Not Quite Ozzie and Harriet

Friday, August 3, 2018,

This is a family unit of Oystercatchers. Here we have Mom, Dad, and little Ricky Nelson. My younger readers will have no idea of what I’m talking about, but that’s okay. Most of the time I don’t know what you’re talking about either. The young one in the center is the chick of the two adults on either side. He’s probably asking for food but I do suppose he could be singing about a Garden Party. You never know with these kids today. 

JK

On Photographing Birds

Wednesday, August 1, 2018,

Those of you that read this blog or view the work of other photographers may enjoy the photographs of birds without thinking very much about what goes into a these shots. “A bird. On a branch. Pretty bird.” While these are correct and true observations, they don’t really capture what is actually involved in taking a photograph of a bird, or any wild animal for that matter. I’m not complaining, or bemoaning my lot in life. In fact, I’m hoping that parts of this little essay will bring a smile to your face. That’s what I attempt to do here at Joe Kayaker. Mix in some Nature, a little humor and a dash of knowledge, bake for thirty minutes and maybe we’ll all get to enjoy some wild creatures and places. And maybe we, or our children, will try to preserve the recipe.

Okay, back to the premise at hand. I was talking about photographing birds before I went all philosophical there. It happens, get over it. Photographing birds is not as easy as one might think. First off, you have to find the bird. I know, I know: They’re everywhere, right? But they’re not. Not really. We all have Robins or Sparrows or Blue Jays or Crows in our back yards. Or pigeons for you city dwellers. But if I or any other wildlife photographer just took pics of those guys, we wouldn’t generate much interest. People might get to thinking that they’d seen all there was to see and why seek for more? No one would want to preserve open spaces or parklands. They wouldn’t understand the why of it.

I did it again. I was talking about finding birds and I went all sideways with it. So, really, you have to find the bird. You need to go where the birds are, whether it’s a park, a river or wetlands, a sea shore, or wherever. Again, you need to go where the birds are. You’re not done yet. Even when you’re in the right place, you still need to find your quarry. It’s not like birds are lining up to meet you. I have friends that can find and identify birds by their calls. I am not so gifted. I have several CDs of bird calls but I find my retention for such recordings – or lack thereof – do not help me in the field. Also, I am mostly deaf in one ear so even if I could recognize a particular call, zeroing in the location of a particular call is nigh on impossible. By the way, I can hardly believe I found an excuse to use the word ‘nigh’ in a sentence.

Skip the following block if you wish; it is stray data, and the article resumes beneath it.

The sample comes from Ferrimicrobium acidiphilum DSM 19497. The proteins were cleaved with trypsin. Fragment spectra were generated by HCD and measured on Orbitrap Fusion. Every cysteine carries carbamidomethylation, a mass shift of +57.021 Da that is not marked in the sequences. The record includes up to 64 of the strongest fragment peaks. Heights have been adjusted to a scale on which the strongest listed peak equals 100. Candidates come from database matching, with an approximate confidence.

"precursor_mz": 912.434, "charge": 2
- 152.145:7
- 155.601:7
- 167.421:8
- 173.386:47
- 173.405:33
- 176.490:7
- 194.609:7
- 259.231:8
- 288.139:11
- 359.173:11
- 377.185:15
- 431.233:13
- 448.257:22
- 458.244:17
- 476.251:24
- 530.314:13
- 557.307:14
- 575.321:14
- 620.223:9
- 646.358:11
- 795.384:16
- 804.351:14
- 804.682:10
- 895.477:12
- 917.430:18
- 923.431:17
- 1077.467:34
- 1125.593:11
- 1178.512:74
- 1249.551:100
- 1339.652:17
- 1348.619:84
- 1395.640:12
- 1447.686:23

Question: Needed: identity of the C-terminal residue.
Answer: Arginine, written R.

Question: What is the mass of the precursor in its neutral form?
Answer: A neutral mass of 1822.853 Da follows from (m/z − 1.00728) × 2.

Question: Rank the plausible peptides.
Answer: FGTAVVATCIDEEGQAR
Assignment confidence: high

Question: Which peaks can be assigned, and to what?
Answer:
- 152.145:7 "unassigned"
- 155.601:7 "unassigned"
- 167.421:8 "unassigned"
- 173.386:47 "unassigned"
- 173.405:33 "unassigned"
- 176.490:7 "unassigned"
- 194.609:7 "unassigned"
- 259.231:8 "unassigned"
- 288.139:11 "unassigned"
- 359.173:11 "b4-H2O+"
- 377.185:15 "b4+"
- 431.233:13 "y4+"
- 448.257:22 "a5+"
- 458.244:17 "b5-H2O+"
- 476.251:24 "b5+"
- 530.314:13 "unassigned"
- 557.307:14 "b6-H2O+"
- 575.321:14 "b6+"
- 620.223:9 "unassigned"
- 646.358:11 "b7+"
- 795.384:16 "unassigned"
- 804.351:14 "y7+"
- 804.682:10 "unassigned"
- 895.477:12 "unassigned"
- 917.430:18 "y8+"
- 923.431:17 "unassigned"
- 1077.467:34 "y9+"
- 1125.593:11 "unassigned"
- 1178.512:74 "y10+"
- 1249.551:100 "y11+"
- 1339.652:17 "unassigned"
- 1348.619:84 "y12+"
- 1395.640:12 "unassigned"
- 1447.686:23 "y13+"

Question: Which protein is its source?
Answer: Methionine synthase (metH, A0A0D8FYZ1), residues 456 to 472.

Okay, so you’re in a right place and you’ve found a bird. You don’t always see it right off. Sometimes, it’s just a rustle amongst the branches or a disturbance in the flowers. But it’s a bird. It’s right there, maybe just a few feet away. You know it’s there. Maybe you can even hear it. But can you see it? Can you get a photograph? Is that bird sitting there, proud and dignified, waiting for you to take its picture? Most times, at least for me, the answers are no, no, and no. Birds flit and fly from branch to branch and from tree to tree. It turns out that the darn things have wings.

But sometimes, those sweet wonderful sometimes, you get lucky. The bird peeks out from the foliage or the flowers and is right there. All you need to do then is put it in focus. And that is an entirely different conversation. JK.

 

 

Another Good Year For Monarchs

Wednesday, July 25, 2018,

Monarch butterflies are in trouble. Many of you probably already know this but, perhaps, there are some of you who don’t. Monarch butterfly populations have been shrinking for a couple of decades. Loss of habitat appears to be a major contributing factor but it is by no means the only reason. Monarchs depend on Milkweed plants for both their sustenance and as nurseries for raising their young. And Milkweed is in decline across North America. There are several reasons for that, most of them related to human activities. But let’s not get bogged down with bad news. I want to talk about good news today.

The good news is that there are still places where Monarch butterflies can be found and in decent numbers. Last year, I saw more Monarchs than I had seen in a decade. Many of my friends noticed the same thing. These beautiful butterflies weren’t found everywhere but there were locations where they were very near plentiful. Avalon Park and Preserve was one of those places. The main reason for this is that Avalon has many, many Milkweed plants. Those are Milkweed flowers that the Monarchs in these photos are perched upon. And now, some more good news: This year is shaping up to be an even better year for Monarch butterflies than last year. As I walk along the open fields at Avalon I see more and more of these glorious insects. I think it’s going to be another banner year for both the Monarchs and my camera. JK